Q: What reassuring thing would you say to those who doubt change will take place?

On June 8, the Moore Public Schools Board of Education adopted a “Resolution Condemning Racism and Affirming the District’s Commitment to an Inclusive School Environment for All.” Click here to view.

A: We got a pretty good track record here in Moore, Oklahoma. We have been faced with many difficult situations. When faced with difficult situations, we dig our heels in and do what is best for our staff and students.

My ask is for the community of all backgrounds to be patient and let us make decisions on what’s in the best interest of our students and staff. We will continue to navigate through all concerns very carefully. Decisions will be made with a lot of thought and multiple conversations with all groups, moving forward.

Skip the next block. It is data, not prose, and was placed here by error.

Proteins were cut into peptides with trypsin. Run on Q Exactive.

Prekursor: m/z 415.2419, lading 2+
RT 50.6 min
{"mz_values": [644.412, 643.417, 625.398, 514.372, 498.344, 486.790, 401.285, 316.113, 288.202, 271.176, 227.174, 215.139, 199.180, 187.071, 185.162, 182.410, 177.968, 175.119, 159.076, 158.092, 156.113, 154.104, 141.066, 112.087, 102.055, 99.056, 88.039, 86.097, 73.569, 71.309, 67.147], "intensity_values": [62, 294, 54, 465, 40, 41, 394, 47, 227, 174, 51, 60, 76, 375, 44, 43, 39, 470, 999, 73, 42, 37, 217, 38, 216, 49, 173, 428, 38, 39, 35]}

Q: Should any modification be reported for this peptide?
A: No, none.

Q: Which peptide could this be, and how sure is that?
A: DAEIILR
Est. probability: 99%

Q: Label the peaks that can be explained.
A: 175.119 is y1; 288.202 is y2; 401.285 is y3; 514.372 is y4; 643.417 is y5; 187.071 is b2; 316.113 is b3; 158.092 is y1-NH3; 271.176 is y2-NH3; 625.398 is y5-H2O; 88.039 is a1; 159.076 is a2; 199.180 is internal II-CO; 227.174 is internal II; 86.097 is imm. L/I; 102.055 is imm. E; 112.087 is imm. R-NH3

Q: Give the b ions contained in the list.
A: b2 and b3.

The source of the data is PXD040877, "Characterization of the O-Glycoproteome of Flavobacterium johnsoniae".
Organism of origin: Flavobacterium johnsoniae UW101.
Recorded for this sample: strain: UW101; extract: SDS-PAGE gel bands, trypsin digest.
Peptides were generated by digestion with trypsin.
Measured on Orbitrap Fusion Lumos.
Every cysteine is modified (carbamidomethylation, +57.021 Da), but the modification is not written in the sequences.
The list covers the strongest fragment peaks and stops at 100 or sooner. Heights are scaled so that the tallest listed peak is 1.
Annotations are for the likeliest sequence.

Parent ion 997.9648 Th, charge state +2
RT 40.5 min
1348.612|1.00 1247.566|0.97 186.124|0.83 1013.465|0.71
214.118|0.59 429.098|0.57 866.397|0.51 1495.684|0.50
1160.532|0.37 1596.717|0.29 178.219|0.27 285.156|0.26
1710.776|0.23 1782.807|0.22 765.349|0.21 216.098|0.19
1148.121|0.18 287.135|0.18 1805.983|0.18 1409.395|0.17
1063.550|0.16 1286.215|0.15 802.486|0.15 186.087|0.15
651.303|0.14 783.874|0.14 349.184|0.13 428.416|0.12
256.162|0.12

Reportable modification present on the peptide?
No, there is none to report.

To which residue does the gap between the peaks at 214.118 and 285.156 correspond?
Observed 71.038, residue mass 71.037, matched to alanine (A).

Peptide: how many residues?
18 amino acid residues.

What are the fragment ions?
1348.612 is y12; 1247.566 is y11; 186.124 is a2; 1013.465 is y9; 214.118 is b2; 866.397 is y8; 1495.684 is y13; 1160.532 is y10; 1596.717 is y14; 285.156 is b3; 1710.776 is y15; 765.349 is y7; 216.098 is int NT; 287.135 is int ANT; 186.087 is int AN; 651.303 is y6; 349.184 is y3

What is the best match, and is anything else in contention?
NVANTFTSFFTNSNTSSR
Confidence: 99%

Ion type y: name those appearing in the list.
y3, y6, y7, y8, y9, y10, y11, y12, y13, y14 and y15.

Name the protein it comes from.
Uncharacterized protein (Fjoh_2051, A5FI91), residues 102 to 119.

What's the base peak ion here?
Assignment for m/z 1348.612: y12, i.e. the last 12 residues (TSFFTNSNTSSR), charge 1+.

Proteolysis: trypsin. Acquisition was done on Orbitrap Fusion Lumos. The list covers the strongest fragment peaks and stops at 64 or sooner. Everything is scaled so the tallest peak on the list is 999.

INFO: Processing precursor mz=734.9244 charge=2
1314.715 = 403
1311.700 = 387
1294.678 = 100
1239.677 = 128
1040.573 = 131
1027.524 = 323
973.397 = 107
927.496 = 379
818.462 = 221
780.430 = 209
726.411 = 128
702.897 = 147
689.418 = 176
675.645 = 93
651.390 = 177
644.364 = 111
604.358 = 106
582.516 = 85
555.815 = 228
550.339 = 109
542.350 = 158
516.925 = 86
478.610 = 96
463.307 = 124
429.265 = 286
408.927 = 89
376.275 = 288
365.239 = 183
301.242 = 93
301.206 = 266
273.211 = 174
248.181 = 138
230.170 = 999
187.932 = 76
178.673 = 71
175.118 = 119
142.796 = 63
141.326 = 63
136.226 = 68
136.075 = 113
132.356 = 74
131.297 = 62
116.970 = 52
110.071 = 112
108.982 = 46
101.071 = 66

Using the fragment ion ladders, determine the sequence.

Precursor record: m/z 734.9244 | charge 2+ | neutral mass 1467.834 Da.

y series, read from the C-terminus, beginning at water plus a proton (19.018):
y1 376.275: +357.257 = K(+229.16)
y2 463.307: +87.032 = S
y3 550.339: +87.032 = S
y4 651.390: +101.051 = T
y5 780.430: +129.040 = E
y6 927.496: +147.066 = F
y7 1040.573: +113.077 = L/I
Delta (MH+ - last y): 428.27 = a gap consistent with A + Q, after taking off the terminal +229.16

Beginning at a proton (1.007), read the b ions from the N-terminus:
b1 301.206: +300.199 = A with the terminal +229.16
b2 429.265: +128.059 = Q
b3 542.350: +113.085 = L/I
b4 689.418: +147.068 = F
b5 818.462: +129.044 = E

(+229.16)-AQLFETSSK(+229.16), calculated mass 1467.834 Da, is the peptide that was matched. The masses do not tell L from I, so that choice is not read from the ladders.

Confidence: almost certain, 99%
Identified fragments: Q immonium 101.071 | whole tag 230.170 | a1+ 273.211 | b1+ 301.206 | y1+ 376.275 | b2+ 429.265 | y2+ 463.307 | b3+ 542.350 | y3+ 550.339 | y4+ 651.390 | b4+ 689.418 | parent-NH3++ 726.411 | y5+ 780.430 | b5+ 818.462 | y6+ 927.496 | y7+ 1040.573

Decisions made will be in the best interest of students and staff. Mistakes will be made and we will adjust to make things right.


Q: After hearing some stories about the struggles and lives of black students and teachers, what have you reflected on personally?

A: Looking back and listening, I’ve learned a great deal. I have struggled with the fact that students and staff members, that come from a different background, have faced struggles during their time at MPS. We are/should be about the hearts and minds of all students and staff. We are responsible for more than 24,700 students and 2500 staff members and we take that very seriously. We are family and each should and will be treated that way.